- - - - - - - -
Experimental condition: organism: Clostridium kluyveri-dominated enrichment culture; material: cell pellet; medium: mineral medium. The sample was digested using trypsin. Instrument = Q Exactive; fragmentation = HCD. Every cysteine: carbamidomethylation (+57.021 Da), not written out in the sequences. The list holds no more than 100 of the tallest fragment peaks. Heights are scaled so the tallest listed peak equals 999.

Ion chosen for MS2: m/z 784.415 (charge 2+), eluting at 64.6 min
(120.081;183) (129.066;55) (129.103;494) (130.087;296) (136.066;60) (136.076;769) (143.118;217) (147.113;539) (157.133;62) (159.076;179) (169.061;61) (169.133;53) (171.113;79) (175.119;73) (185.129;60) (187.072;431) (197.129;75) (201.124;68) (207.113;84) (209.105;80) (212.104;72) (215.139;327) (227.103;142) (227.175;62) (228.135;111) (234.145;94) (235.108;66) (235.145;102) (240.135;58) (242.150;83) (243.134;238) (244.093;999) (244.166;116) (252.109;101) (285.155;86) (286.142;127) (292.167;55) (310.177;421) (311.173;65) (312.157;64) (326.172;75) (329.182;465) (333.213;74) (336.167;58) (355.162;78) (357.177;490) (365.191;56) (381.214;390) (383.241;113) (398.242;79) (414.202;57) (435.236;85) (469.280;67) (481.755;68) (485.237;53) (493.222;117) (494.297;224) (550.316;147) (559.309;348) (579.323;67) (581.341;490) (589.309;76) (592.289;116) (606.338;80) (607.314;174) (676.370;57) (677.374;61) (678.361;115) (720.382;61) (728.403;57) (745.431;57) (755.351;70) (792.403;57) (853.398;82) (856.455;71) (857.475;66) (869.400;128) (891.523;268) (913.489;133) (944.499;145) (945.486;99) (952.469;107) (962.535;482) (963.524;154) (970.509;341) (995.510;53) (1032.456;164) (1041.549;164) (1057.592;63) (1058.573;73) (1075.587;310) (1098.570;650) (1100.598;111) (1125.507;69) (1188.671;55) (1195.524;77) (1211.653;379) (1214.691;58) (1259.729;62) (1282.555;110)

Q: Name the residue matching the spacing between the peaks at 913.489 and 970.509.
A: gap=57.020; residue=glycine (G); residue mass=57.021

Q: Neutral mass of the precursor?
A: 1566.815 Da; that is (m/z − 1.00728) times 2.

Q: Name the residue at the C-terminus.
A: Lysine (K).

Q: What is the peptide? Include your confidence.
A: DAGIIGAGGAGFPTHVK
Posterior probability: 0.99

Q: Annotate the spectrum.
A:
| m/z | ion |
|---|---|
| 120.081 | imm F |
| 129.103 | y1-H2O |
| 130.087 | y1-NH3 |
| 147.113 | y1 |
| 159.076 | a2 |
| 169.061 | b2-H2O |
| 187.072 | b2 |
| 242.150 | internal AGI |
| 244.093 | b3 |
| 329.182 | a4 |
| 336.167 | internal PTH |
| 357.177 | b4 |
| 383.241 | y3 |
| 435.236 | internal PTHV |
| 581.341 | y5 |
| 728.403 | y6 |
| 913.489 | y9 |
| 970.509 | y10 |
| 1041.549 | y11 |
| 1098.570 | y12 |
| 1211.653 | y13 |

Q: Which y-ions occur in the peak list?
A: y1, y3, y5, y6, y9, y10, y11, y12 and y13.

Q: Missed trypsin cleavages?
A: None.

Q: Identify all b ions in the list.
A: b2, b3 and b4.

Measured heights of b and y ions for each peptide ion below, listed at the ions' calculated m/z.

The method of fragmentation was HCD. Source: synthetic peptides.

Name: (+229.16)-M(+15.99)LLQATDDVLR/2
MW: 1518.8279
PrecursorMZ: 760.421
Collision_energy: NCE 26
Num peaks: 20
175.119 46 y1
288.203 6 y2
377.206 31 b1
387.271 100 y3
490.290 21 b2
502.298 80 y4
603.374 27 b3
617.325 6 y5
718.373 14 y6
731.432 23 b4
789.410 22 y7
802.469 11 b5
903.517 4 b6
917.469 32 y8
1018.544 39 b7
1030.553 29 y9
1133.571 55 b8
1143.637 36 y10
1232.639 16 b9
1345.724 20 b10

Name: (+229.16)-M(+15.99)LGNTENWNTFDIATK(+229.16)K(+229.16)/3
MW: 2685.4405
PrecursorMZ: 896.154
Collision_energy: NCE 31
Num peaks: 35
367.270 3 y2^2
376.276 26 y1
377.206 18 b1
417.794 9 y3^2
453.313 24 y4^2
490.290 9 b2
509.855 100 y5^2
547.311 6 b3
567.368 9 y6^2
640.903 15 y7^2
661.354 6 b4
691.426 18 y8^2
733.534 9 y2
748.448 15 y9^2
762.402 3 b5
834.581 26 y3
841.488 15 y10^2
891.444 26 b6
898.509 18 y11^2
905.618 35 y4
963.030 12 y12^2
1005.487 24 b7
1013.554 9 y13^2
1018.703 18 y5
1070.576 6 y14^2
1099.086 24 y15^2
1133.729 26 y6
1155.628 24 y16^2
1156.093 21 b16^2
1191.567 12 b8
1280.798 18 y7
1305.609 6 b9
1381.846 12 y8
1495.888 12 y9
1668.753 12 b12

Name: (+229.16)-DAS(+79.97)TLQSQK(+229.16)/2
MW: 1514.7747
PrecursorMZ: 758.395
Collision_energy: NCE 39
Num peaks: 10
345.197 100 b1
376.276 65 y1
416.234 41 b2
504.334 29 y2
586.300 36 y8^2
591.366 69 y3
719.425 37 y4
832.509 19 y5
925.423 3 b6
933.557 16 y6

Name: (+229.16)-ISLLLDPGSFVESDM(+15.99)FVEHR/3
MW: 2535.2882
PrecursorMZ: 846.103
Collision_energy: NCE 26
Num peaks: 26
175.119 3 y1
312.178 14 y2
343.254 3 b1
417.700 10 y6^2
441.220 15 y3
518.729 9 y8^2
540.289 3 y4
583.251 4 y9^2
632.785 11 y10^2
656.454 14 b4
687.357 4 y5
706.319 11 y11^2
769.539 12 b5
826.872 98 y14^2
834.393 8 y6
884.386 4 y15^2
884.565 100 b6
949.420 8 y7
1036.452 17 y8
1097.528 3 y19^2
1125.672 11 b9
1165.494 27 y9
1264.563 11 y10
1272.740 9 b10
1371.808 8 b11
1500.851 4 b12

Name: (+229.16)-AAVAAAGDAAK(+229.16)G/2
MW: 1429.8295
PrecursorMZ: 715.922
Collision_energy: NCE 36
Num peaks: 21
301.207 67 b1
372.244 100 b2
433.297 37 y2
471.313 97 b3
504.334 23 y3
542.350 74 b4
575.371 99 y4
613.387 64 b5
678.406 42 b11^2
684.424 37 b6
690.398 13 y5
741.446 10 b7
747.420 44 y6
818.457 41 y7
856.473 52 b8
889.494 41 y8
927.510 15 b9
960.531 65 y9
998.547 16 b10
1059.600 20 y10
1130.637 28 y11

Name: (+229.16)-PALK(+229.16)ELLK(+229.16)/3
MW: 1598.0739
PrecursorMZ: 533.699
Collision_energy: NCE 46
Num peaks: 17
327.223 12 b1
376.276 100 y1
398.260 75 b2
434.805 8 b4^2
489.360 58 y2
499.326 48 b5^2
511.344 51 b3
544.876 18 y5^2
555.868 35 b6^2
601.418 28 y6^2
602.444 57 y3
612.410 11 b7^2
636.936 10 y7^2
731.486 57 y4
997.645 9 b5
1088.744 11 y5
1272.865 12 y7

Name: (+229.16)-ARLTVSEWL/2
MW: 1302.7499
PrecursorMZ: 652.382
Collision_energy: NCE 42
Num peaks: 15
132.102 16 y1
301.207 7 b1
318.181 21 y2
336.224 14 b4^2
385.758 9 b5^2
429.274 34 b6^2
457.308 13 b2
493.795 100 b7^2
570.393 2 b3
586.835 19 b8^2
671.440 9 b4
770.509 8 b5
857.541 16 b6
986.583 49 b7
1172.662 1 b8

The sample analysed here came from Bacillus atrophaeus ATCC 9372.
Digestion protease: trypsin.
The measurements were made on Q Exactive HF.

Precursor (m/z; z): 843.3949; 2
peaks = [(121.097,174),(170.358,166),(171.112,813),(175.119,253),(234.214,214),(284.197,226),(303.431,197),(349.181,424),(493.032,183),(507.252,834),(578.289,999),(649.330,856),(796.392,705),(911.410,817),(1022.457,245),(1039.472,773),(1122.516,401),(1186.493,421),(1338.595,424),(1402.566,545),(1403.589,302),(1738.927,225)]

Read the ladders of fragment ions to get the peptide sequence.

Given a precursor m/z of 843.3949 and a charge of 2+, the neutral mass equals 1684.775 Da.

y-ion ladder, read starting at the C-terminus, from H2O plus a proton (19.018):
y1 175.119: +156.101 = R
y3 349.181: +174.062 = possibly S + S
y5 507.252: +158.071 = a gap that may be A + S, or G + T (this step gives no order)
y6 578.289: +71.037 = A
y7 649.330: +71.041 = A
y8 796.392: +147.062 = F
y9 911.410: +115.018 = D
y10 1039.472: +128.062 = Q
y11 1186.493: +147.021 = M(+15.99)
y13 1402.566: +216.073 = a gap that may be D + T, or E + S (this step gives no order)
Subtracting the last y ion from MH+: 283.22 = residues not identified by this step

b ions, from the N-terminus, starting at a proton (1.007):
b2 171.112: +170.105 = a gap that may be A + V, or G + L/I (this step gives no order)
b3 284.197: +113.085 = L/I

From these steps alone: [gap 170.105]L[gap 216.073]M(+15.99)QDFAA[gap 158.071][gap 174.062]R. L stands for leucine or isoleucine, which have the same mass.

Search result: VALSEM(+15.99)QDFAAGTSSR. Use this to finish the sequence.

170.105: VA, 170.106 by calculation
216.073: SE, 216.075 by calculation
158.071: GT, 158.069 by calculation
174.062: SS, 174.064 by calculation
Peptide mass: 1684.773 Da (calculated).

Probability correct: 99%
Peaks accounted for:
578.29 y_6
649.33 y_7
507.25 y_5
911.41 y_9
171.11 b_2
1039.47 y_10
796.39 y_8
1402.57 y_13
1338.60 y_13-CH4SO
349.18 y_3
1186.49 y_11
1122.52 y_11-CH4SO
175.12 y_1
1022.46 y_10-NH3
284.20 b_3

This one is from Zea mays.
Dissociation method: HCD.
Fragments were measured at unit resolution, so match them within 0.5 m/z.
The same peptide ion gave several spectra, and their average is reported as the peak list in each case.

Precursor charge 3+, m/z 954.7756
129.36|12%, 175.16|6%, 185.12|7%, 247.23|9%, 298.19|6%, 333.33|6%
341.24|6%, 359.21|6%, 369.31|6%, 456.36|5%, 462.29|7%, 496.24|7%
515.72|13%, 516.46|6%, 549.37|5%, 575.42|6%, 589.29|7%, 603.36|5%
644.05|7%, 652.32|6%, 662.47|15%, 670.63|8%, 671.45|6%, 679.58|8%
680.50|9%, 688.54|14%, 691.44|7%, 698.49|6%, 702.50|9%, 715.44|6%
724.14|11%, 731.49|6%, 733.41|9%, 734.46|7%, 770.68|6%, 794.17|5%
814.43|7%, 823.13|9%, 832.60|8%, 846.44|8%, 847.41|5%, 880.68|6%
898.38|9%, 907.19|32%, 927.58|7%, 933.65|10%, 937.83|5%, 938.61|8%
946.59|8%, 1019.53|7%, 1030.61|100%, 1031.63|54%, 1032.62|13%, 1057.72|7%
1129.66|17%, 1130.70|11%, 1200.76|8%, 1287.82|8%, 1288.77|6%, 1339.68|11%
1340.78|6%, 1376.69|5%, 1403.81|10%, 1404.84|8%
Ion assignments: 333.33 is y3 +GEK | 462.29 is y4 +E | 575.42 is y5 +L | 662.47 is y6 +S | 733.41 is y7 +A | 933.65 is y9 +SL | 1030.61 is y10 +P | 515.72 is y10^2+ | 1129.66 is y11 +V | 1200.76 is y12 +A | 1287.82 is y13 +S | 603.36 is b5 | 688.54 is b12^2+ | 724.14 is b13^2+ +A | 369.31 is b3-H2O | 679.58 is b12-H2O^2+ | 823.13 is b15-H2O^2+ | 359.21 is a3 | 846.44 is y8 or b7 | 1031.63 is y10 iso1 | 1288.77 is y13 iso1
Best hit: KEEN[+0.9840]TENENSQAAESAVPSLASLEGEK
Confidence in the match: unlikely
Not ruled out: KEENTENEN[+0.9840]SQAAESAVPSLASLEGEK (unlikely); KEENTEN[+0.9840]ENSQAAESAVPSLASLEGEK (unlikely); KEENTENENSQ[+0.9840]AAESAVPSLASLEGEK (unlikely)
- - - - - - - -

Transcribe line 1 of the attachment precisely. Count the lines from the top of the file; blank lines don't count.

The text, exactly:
Experimental condition: organism: Clostridium kluyveri-dominated enrichment culture; material: cell pellet; medium: mineral medium. The sample was digested using trypsin. Instrument = Q Exactive; fragmentation = HCD. Every cysteine: carbamidomethylation (+57.021 Da), not written out in the sequences. The list holds no more than 100 of the tallest fragment peaks. Heights are scaled so the tallest listed peak equals 999.